Ifmy business is incorporated, can I be sued personally?

I closed my business last year and a uniform rental co ismpany going after me for the remaining of the contract. Can they win since the business is incorporated?

Asked on December 5, 2011 under Bankruptcy Law, Illinois

Answers:

L.P., Member, Pennsylvania and New Jersey Bar / FreeAdvice Contributing Attorney

Answered 8 years ago | Contributor

Thank you for submitting your question regarding personal liability for the debts of a corporation.  If a business is organized as a limited liability company or corporation then you and your business will be viewed as separate entities for legal purposes.  Since the business is treated as a separate entity, you cannot be held personally liable for the debts of your corporation.  This means that even if your business is unable to pay all of its debts, debt collectors cannot come after you personally to satisfy the debt.  They cannot take your personal property or real property to liquidate to pay for the debt of your business.

That being said, there are ways that you could be held personally liable for the debts of the business.  Usually when someone sets up a limited liability company or corporation, they will use their home or some other real estate that is personally owned in order to secure the business loan.  If your business is secured with a loan attached to your property, then you would be held personally liable for the debt of the business.

If your business defaults on any loans, then the banks will attempt to collect the debt from you personally.  If your house is attached as collateral to the loan and you do not pay the debt of the corporation, the bank can attempt to foreclose on your home.  The bank would then use the proceeds from the sale of the house to pay for the business debt.

You can also be held liable if you signed service agreements or contracts that list you personally liable for the payment of the contract.  These terms can often be found in the fine print of a contract and in essence you will have waived your protection from personal liability. 

 

L.P., Member, Pennsylvania and New Jersey Bar / FreeAdvice Contributing Attorney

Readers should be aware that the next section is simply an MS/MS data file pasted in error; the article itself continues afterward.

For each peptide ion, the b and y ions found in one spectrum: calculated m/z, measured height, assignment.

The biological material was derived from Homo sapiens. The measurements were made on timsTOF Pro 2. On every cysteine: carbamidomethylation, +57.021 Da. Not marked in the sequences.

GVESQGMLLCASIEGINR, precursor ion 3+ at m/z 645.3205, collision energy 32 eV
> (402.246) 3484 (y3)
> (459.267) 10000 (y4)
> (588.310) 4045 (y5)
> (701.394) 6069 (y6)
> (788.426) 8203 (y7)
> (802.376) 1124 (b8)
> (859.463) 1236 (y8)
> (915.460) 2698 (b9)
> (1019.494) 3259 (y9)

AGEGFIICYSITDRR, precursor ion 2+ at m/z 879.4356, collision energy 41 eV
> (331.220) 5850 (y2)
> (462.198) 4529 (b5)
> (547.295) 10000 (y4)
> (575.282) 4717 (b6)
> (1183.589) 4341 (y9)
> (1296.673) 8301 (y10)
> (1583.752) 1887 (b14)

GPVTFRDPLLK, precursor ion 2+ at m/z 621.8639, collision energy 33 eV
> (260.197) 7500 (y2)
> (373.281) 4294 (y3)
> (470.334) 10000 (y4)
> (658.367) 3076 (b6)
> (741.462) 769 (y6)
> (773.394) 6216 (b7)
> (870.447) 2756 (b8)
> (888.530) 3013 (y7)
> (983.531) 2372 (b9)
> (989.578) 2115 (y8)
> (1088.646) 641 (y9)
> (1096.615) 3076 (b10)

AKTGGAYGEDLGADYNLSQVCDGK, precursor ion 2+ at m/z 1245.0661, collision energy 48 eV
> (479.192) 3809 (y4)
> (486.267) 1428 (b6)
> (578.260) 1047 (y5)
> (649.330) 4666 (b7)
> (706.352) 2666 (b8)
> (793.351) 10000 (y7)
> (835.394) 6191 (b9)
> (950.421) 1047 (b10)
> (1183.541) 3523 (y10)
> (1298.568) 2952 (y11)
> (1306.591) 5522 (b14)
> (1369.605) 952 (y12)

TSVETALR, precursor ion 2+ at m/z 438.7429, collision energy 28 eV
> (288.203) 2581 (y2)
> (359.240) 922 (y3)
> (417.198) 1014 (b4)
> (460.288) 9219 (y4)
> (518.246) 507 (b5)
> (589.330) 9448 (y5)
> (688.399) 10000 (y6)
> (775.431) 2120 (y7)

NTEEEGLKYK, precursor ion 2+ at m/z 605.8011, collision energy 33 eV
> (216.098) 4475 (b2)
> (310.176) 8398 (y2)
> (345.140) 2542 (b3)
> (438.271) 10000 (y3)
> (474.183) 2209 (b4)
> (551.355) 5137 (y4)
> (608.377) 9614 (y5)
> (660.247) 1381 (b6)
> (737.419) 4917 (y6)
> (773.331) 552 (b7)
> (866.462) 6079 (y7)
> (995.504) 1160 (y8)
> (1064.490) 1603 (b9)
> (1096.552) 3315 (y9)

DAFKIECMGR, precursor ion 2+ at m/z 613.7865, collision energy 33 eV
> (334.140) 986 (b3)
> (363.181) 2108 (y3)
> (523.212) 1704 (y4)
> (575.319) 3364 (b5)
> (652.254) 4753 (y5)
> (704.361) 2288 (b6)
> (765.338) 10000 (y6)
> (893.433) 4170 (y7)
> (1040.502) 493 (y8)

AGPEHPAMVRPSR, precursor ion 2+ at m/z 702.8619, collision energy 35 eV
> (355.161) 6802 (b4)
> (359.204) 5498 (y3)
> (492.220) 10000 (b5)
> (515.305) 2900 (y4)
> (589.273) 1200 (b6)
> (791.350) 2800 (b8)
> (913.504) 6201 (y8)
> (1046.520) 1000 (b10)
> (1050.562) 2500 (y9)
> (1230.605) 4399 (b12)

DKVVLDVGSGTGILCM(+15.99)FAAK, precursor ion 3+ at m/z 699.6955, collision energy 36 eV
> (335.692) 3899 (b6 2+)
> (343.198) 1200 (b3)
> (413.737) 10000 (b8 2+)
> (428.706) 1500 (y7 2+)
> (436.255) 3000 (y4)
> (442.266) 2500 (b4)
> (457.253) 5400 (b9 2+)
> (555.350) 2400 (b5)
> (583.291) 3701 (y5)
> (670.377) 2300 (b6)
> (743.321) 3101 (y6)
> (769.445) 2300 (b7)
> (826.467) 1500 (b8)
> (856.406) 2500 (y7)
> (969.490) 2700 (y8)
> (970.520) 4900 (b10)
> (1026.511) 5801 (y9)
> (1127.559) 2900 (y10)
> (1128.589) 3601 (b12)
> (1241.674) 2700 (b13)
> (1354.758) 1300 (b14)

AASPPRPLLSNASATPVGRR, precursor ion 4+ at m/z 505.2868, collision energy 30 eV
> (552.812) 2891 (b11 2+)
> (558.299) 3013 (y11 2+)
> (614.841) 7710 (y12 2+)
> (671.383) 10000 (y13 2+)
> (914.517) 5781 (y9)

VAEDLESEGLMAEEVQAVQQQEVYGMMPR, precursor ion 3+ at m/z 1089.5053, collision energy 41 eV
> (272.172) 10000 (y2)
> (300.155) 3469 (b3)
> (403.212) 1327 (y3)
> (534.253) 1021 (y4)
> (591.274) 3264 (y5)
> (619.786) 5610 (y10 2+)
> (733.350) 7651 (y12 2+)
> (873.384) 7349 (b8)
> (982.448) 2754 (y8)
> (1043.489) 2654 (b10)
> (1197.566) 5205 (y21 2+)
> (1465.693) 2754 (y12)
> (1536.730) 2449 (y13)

Answered 8 years ago | Contributor

Thank you for submitting your question regarding personal liability for the debts of a corporation.  If a business is organized as a limited liability company or corporation then you and your business will be viewed as separate entities for legal purposes.  Since the business is treated as a separate entity, you cannot be held personally liable for the debts of your corporation.  This means that even if your business is unable to pay all of its debts, debt collectors cannot come after you personally to satisfy the debt.  They cannot take your personal property or real property to liquidate to pay for the debt of your business.

That being said, there are ways that you could be held personally liable for the debts of the business.  Usually when someone sets up a limited liability company or corporation, they will use their home or some other real estate that is personally owned in order to secure the business loan.  If your business is secured with a loan attached to your property, then you would be held personally liable for the debt of the business.

If your business defaults on any loans, then the banks will attempt to collect the debt from you personally.  If your house is attached as collateral to the loan and you do not pay the debt of the corporation, the bank can attempt to foreclose on your home.  The bank would then use the proceeds from the sale of the house to pay for the business debt.

You can also be held liable if you signed service agreements or contracts that list you personally liable for the payment of the contract.  These terms can often be found in the fine print of a contract and in essence you will have waived your protection from personal liability. 

 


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